Is Facebook’s Internet.org For India In Line With The Principles Of Net Neutrality

Facebook and RCom have launched Internet.org in India to connect a billion people to Internet triggering a debate on net neutrality

Facebook RCom Internet.org

Facebook’s ambitious project to grab its next billion users from emerging markets – Internet.org was launched yesterday in India. Reliance Communications (RCom), India’s second largest telecom operator with over 150 million subscribers has partnered with Facebook to bring Internet.org to India.

According to the company release, Reliance customers in six Indian states (Tamil Nadu, Maharashtra, Andhra Pradesh, Gujarat, Kerala, and Telangana) will now have access to more than three dozen services ranging from news, maternal health, travel, local jobs, sports, communication, and local government information.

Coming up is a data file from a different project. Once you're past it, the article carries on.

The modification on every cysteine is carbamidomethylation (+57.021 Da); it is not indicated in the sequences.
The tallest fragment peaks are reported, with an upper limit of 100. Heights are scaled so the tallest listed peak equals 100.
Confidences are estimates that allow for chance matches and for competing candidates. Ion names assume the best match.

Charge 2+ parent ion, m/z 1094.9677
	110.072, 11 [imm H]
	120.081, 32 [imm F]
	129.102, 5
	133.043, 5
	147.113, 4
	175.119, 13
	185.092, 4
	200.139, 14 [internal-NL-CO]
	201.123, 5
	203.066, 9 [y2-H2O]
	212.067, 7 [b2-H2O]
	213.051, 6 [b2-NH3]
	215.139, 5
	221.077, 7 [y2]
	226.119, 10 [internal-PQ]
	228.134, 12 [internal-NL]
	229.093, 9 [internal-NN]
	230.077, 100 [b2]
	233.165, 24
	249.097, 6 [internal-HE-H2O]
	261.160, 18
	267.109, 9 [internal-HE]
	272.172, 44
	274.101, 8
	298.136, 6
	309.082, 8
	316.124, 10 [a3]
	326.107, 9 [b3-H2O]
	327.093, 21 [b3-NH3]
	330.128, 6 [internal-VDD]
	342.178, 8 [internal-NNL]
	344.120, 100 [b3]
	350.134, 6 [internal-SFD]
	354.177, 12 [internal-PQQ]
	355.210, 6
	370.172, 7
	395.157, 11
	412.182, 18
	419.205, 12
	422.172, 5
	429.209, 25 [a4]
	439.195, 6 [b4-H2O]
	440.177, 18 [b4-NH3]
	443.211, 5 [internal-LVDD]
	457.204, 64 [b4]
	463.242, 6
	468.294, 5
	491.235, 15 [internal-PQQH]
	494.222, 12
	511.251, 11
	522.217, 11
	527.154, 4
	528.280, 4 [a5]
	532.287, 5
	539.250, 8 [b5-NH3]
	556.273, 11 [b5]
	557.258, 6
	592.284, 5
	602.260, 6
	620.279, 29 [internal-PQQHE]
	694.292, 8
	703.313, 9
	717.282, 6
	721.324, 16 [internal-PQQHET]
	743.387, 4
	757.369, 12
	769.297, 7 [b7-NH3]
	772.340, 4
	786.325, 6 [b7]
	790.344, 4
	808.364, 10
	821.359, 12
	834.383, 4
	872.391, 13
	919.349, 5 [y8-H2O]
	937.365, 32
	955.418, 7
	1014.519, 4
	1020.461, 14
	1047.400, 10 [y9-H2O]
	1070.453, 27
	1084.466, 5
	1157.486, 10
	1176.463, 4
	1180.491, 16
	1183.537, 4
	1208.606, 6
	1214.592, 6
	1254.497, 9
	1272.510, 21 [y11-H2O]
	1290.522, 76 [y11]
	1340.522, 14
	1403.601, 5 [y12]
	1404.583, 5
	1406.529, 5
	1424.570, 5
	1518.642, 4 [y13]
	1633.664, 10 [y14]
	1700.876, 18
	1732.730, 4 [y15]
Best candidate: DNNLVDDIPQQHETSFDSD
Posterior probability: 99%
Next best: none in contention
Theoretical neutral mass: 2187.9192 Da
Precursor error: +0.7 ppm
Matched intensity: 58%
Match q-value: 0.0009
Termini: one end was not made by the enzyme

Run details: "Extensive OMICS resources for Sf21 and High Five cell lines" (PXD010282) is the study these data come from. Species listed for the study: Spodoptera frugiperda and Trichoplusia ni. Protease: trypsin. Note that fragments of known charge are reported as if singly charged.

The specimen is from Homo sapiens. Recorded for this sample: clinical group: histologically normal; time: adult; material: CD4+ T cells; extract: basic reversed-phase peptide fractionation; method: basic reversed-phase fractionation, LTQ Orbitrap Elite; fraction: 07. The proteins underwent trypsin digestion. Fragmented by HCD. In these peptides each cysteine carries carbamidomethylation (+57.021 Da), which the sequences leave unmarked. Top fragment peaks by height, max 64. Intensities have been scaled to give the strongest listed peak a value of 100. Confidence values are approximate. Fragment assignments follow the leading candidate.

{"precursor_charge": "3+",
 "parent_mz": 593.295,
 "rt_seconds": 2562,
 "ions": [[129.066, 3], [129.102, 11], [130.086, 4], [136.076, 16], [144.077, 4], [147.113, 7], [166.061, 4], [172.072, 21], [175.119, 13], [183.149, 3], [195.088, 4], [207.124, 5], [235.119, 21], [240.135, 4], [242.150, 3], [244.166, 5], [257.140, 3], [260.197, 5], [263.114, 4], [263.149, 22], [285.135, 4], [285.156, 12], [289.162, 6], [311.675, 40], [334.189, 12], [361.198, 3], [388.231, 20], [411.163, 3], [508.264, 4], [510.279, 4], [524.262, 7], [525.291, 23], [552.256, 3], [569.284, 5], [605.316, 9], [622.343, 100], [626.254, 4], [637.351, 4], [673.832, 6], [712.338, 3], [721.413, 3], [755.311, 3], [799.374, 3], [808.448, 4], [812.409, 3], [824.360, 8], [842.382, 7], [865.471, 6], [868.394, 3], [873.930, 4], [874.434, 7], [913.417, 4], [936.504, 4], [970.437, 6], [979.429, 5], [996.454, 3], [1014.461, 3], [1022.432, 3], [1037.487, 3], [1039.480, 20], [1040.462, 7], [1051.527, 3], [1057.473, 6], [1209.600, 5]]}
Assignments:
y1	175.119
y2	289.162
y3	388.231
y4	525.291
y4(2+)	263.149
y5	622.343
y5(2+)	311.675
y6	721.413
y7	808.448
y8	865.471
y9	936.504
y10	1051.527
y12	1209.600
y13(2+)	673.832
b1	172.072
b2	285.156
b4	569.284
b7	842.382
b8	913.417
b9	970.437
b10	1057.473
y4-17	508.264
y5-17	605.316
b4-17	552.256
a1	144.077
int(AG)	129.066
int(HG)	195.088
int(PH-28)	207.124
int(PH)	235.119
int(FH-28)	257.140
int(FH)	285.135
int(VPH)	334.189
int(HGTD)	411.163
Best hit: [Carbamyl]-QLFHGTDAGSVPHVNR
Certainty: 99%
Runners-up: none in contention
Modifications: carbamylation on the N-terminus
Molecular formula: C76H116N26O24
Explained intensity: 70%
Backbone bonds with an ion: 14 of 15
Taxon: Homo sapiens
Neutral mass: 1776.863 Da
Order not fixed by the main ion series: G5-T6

The company states that Reliance customers in India can access these services in the Internet.org Android app, from the start screen of the Opera Mini mobile web browser, and using the Android app UC Browser for Internet.org. One can also call 1800 300 25353 which is a toll free number, to get Internet.org activated.

RCom backed by Facebook has decided to be a marketplace of internet services; Airtel India the largest cellular service provider in India has opted to be a gateway of internet services with its offering oneTouchInternet. The company believes that the “oneTouchInternet is a first of its kind initiative aimed at simplifying Internet services for millions of first-time users in India.”